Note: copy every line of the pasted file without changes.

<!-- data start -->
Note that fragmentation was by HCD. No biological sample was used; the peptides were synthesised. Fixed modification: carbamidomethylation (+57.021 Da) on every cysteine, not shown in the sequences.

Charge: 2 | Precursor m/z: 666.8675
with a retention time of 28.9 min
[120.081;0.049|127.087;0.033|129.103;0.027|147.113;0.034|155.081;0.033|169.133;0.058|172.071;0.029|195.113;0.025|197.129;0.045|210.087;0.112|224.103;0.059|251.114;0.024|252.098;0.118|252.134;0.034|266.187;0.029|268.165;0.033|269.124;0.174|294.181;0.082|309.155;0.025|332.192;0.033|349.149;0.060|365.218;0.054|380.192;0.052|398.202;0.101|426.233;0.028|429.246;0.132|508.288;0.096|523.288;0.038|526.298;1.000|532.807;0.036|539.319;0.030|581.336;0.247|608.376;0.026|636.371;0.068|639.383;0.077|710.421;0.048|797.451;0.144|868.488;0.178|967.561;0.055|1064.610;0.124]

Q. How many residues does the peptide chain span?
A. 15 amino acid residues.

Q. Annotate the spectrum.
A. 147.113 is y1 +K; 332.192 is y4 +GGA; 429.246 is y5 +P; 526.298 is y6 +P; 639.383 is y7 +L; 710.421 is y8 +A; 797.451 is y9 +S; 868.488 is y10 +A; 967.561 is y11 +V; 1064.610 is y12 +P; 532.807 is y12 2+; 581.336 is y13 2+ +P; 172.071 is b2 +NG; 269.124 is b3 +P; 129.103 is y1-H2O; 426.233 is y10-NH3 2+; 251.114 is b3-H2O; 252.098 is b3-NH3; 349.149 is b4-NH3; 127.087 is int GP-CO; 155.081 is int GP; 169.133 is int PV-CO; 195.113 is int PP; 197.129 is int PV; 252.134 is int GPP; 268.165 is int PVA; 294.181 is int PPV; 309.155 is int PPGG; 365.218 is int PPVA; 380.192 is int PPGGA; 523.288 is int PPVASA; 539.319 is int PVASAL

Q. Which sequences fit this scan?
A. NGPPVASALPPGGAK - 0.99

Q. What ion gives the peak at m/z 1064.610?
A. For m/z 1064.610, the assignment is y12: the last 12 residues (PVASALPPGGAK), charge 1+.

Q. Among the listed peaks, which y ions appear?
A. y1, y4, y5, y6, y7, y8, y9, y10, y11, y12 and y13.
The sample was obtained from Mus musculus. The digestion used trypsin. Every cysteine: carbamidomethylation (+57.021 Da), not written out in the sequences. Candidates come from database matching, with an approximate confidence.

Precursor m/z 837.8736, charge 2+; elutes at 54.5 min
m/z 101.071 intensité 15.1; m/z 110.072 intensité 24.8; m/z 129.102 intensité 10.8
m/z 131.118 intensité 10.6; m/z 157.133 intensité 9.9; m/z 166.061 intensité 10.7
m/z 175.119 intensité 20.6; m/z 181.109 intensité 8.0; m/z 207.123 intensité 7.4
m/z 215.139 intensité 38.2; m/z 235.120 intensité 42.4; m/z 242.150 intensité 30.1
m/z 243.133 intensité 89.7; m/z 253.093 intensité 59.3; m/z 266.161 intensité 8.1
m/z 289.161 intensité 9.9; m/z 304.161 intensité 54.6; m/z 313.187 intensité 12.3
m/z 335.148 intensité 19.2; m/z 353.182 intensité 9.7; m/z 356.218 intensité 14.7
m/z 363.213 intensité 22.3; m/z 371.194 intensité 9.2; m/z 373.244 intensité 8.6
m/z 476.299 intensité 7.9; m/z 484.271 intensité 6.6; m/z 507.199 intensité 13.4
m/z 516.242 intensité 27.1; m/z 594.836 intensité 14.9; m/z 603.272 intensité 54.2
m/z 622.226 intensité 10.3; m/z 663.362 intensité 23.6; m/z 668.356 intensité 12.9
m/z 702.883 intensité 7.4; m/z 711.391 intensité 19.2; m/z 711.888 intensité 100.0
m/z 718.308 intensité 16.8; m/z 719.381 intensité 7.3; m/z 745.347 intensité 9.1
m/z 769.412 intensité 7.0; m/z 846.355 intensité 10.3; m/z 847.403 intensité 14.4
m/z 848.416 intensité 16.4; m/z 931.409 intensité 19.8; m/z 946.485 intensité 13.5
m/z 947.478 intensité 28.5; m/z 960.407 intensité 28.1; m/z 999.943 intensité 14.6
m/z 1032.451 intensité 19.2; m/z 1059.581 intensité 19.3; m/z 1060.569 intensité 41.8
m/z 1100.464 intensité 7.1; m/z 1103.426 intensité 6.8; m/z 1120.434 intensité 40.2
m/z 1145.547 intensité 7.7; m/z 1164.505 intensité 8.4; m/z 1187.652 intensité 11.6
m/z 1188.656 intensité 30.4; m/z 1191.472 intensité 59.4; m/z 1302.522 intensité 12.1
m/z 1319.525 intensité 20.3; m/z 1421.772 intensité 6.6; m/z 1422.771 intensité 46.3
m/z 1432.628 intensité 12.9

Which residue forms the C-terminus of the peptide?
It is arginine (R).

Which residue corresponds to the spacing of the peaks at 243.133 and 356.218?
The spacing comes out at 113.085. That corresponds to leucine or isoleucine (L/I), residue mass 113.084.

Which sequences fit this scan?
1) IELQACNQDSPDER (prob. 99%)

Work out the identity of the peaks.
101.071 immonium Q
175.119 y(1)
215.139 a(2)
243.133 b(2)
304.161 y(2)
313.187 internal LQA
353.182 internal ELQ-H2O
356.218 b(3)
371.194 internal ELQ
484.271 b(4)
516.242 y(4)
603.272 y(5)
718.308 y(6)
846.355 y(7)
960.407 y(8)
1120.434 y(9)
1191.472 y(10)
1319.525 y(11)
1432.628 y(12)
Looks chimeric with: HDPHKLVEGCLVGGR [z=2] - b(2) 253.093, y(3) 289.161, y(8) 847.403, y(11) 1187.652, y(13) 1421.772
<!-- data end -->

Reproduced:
Note that fragmentation was by HCD. No biological sample was used; the peptides were synthesised. Fixed modification: carbamidomethylation (+57.021 Da) on every cysteine, not shown in the sequences.

Charge: 2 | Precursor m/z: 666.8675
with a retention time of 28.9 min
[120.081;0.049|127.087;0.033|129.103;0.027|147.113;0.034|155.081;0.033|169.133;0.058|172.071;0.029|195.113;0.025|197.129;0.045|210.087;0.112|224.103;0.059|251.114;0.024|252.098;0.118|252.134;0.034|266.187;0.029|268.165;0.033|269.124;0.174|294.181;0.082|309.155;0.025|332.192;0.033|349.149;0.060|365.218;0.054|380.192;0.052|398.202;0.101|426.233;0.028|429.246;0.132|508.288;0.096|523.288;0.038|526.298;1.000|532.807;0.036|539.319;0.030|581.336;0.247|608.376;0.026|636.371;0.068|639.383;0.077|710.421;0.048|797.451;0.144|868.488;0.178|967.561;0.055|1064.610;0.124]

Q. How many residues does the peptide chain span?
A. 15 amino acid residues.

Q. Annotate the spectrum.
A. 147.113 is y1 +K; 332.192 is y4 +GGA; 429.246 is y5 +P; 526.298 is y6 +P; 639.383 is y7 +L; 710.421 is y8 +A; 797.451 is y9 +S; 868.488 is y10 +A; 967.561 is y11 +V; 1064.610 is y12 +P; 532.807 is y12 2+; 581.336 is y13 2+ +P; 172.071 is b2 +NG; 269.124 is b3 +P; 129.103 is y1-H2O; 426.233 is y10-NH3 2+; 251.114 is b3-H2O; 252.098 is b3-NH3; 349.149 is b4-NH3; 127.087 is int GP-CO; 155.081 is int GP; 169.133 is int PV-CO; 195.113 is int PP; 197.129 is int PV; 252.134 is int GPP; 268.165 is int PVA; 294.181 is int PPV; 309.155 is int PPGG; 365.218 is int PPVA; 380.192 is int PPGGA; 523.288 is int PPVASA; 539.319 is int PVASAL

Q. Which sequences fit this scan?
A. NGPPVASALPPGGAK - 0.99

Q. What ion gives the peak at m/z 1064.610?
A. For m/z 1064.610, the assignment is y12: the last 12 residues (PVASALPPGGAK), charge 1+.

Q. Among the listed peaks, which y ions appear?
A. y1, y4, y5, y6, y7, y8, y9, y10, y11, y12 and y13.
The sample was obtained from Mus musculus. The digestion used trypsin. Every cysteine: carbamidomethylation (+57.021 Da), not written out in the sequences. Candidates come from database matching, with an approximate confidence.

Precursor m/z 837.8736, charge 2+; elutes at 54.5 min
m/z 101.071 intensité 15.1; m/z 110.072 intensité 24.8; m/z 129.102 intensité 10.8
m/z 131.118 intensité 10.6; m/z 157.133 intensité 9.9; m/z 166.061 intensité 10.7
m/z 175.119 intensité 20.6; m/z 181.109 intensité 8.0; m/z 207.123 intensité 7.4
m/z 215.139 intensité 38.2; m/z 235.120 intensité 42.4; m/z 242.150 intensité 30.1
m/z 243.133 intensité 89.7; m/z 253.093 intensité 59.3; m/z 266.161 intensité 8.1
m/z 289.161 intensité 9.9; m/z 304.161 intensité 54.6; m/z 313.187 intensité 12.3
m/z 335.148 intensité 19.2; m/z 353.182 intensité 9.7; m/z 356.218 intensité 14.7
m/z 363.213 intensité 22.3; m/z 371.194 intensité 9.2; m/z 373.244 intensité 8.6
m/z 476.299 intensité 7.9; m/z 484.271 intensité 6.6; m/z 507.199 intensité 13.4
m/z 516.242 intensité 27.1; m/z 594.836 intensité 14.9; m/z 603.272 intensité 54.2
m/z 622.226 intensité 10.3; m/z 663.362 intensité 23.6; m/z 668.356 intensité 12.9
m/z 702.883 intensité 7.4; m/z 711.391 intensité 19.2; m/z 711.888 intensité 100.0
m/z 718.308 intensité 16.8; m/z 719.381 intensité 7.3; m/z 745.347 intensité 9.1
m/z 769.412 intensité 7.0; m/z 846.355 intensité 10.3; m/z 847.403 intensité 14.4
m/z 848.416 intensité 16.4; m/z 931.409 intensité 19.8; m/z 946.485 intensité 13.5
m/z 947.478 intensité 28.5; m/z 960.407 intensité 28.1; m/z 999.943 intensité 14.6
m/z 1032.451 intensité 19.2; m/z 1059.581 intensité 19.3; m/z 1060.569 intensité 41.8
m/z 1100.464 intensité 7.1; m/z 1103.426 intensité 6.8; m/z 1120.434 intensité 40.2
m/z 1145.547 intensité 7.7; m/z 1164.505 intensité 8.4; m/z 1187.652 intensité 11.6
m/z 1188.656 intensité 30.4; m/z 1191.472 intensité 59.4; m/z 1302.522 intensité 12.1
m/z 1319.525 intensité 20.3; m/z 1421.772 intensité 6.6; m/z 1422.771 intensité 46.3
m/z 1432.628 intensité 12.9

Which residue forms the C-terminus of the peptide?
It is arginine (R).

Which residue corresponds to the spacing of the peaks at 243.133 and 356.218?
The spacing comes out at 113.085. That corresponds to leucine or isoleucine (L/I), residue mass 113.084.

Which sequences fit this scan?
1) IELQACNQDSPDER (prob. 99%)

Work out the identity of the peaks.
101.071 immonium Q
175.119 y(1)
215.139 a(2)
243.133 b(2)
304.161 y(2)
313.187 internal LQA
353.182 internal ELQ-H2O
356.218 b(3)
371.194 internal ELQ
484.271 b(4)
516.242 y(4)
603.272 y(5)
718.308 y(6)
846.355 y(7)
960.407 y(8)
1120.434 y(9)
1191.472 y(10)
1319.525 y(11)
1432.628 y(12)
Looks chimeric with: HDPHKLVEGCLVGGR [z=2] - b(2) 253.093, y(3) 289.161, y(8) 847.403, y(11) 1187.652, y(13) 1421.772